Most students in the life sciences will never forget our first-year educational experiences. Much of our time was spent among 199 classmates, glued to the uncomfortable chairs of Convocation Hall, and struggling to see the tiny figure at the podium (the professor) without resorting to a telescope.

There was also time allocated to memorizing science facts, solving problem set after problem set, and bubbling our answers to multiple choice test questions on Scantron sheets. It was quite the change from high school, where we had a maximum of 29 classmates and significant interaction with our teachers. Fortunately, first-year seminar courses can help keep students from feeling swamped and alienated at a school as big as the University of Toronto.


First-year seminars, with a maximum of 24 students, are the smallest courses a first-year can take. There are several first-year science seminar courses covering subjects such as biology, chemistry, physics, and psychology. Students often find these courses to be a positive learning experience, where they get the opportunity to engage in conversations and discuss a variety of intellectually stimulating topics with their classmates and professors.

Dr. Michael Reid,  an assistant professor in the Department of Astronomy and Astrophysics, teaches “PMU199: Great Astronomical Issues. Like most seminars, there is no fixed curriculum for the course, because it focuses on current topics. This spring, Reid plans to focus on two important cosmic mysteries: dark matter and dark energy. He explains that first-year seminars focus not only on writing and research, but also on strong communication, which he emphasizes is a “crucial skill — more important that memorizing the tax code, the citric acid cycle, or the paintings of Monet … but one we don’t get much opportunity to teach in university.”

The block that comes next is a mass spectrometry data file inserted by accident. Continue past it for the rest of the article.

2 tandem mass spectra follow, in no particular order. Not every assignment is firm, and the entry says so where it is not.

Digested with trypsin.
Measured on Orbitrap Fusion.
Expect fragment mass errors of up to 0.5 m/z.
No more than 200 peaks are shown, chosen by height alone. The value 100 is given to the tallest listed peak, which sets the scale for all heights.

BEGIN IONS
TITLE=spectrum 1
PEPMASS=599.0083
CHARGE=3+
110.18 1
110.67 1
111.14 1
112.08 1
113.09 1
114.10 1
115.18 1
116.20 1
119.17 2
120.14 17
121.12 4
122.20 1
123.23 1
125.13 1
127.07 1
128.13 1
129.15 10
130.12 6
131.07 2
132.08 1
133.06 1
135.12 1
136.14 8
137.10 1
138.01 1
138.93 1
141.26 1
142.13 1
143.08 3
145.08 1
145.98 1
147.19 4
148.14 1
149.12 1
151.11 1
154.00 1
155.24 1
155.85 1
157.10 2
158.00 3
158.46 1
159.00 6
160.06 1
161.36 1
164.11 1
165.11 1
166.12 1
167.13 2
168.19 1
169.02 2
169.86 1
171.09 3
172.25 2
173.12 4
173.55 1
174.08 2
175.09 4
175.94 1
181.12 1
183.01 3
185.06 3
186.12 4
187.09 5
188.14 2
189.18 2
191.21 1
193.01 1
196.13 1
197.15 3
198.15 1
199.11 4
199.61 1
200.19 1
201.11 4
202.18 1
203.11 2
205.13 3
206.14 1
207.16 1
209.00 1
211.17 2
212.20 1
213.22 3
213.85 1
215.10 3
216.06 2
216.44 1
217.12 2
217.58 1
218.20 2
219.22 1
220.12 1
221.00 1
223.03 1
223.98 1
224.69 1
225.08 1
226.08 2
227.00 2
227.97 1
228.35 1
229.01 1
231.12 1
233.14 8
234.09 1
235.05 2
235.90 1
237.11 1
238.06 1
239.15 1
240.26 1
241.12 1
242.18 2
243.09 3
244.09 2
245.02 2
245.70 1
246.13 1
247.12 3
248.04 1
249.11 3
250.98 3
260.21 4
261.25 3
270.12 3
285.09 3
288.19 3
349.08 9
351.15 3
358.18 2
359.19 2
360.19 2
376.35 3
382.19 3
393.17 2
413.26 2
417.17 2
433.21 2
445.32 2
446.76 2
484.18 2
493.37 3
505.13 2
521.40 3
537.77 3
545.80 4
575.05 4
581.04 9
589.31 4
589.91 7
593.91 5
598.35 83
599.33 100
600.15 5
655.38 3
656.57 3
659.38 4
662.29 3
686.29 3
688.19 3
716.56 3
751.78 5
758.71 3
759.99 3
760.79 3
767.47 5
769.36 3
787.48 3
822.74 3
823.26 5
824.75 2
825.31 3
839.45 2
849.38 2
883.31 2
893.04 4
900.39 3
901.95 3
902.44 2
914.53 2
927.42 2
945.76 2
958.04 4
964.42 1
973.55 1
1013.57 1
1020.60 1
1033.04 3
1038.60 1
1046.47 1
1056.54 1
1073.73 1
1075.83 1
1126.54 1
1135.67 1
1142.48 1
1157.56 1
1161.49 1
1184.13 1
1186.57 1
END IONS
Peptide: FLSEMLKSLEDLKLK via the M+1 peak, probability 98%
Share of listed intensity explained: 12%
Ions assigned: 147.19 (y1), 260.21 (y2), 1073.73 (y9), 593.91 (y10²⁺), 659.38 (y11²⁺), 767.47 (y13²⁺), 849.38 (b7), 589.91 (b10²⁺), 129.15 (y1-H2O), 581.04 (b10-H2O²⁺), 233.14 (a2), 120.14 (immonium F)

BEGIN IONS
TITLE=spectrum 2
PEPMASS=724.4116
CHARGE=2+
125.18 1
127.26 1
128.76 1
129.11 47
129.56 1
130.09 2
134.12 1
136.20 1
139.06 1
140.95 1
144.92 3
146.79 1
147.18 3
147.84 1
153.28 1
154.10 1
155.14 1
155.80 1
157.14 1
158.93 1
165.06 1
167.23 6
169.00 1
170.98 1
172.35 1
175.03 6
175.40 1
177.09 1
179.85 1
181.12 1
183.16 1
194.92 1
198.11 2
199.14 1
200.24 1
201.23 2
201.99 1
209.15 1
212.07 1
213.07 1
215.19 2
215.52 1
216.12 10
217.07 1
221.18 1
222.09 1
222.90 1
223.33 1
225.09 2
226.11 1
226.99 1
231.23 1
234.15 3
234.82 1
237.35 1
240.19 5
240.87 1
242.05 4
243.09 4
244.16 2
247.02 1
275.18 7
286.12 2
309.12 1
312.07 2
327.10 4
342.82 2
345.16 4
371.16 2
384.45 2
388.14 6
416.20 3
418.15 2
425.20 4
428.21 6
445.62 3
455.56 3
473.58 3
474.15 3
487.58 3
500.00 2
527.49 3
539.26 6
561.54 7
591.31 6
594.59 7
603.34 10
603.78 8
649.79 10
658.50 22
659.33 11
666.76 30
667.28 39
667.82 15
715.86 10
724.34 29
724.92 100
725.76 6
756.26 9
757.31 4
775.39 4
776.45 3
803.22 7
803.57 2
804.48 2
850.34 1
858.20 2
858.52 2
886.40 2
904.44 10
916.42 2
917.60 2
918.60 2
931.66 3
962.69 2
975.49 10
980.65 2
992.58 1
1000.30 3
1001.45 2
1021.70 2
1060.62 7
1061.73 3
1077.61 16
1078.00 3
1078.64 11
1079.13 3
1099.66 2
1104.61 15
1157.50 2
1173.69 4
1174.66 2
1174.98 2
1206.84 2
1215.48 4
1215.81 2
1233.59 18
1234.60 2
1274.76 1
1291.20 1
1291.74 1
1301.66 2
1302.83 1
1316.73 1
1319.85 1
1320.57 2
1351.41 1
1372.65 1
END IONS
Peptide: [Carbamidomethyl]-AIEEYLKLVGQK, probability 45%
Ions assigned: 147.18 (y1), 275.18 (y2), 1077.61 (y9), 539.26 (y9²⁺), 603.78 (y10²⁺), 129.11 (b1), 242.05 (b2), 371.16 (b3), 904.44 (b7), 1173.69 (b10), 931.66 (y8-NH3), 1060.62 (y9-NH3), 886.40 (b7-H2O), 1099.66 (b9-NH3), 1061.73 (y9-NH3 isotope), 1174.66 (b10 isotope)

Students are also able to network with each other and with the professor in a relatively small-group setting. Reid explains that first-year seminars “provide a more old-school, human alternative” to “huge classes … which totally de-emphasize human interaction.”

Beyond developing a skill set and network, students are able to indulge their interests — something Reid “fear[s] we’re losing in universities…  Students have become very ‘credentialist,’ worrying about grades and degrees more than about learning interesting things.”

Reid hopes that his first-year seminar is a non-threatening and non-technical environment, in which students can appreciate that “[astronomy] is a physical science…but also a discipline of wonder and imagination and constant astonishment.”

So why do professors take the time to teach these courses? Reid likes “interacting with students in small groups,” but also because they “give me the opportunity to talk about astronomy with non-science students.”

Reid explains that many of these students have a “deep engagement with astronomy” despite pursuing non-science majors such as literature or criminology. “Great Astronomical Issues’ gives non-science students a fun opportunity to learn about astronomy in an environment designed to fit their learning style. It’s in first-year seminars that students seem to learn the most.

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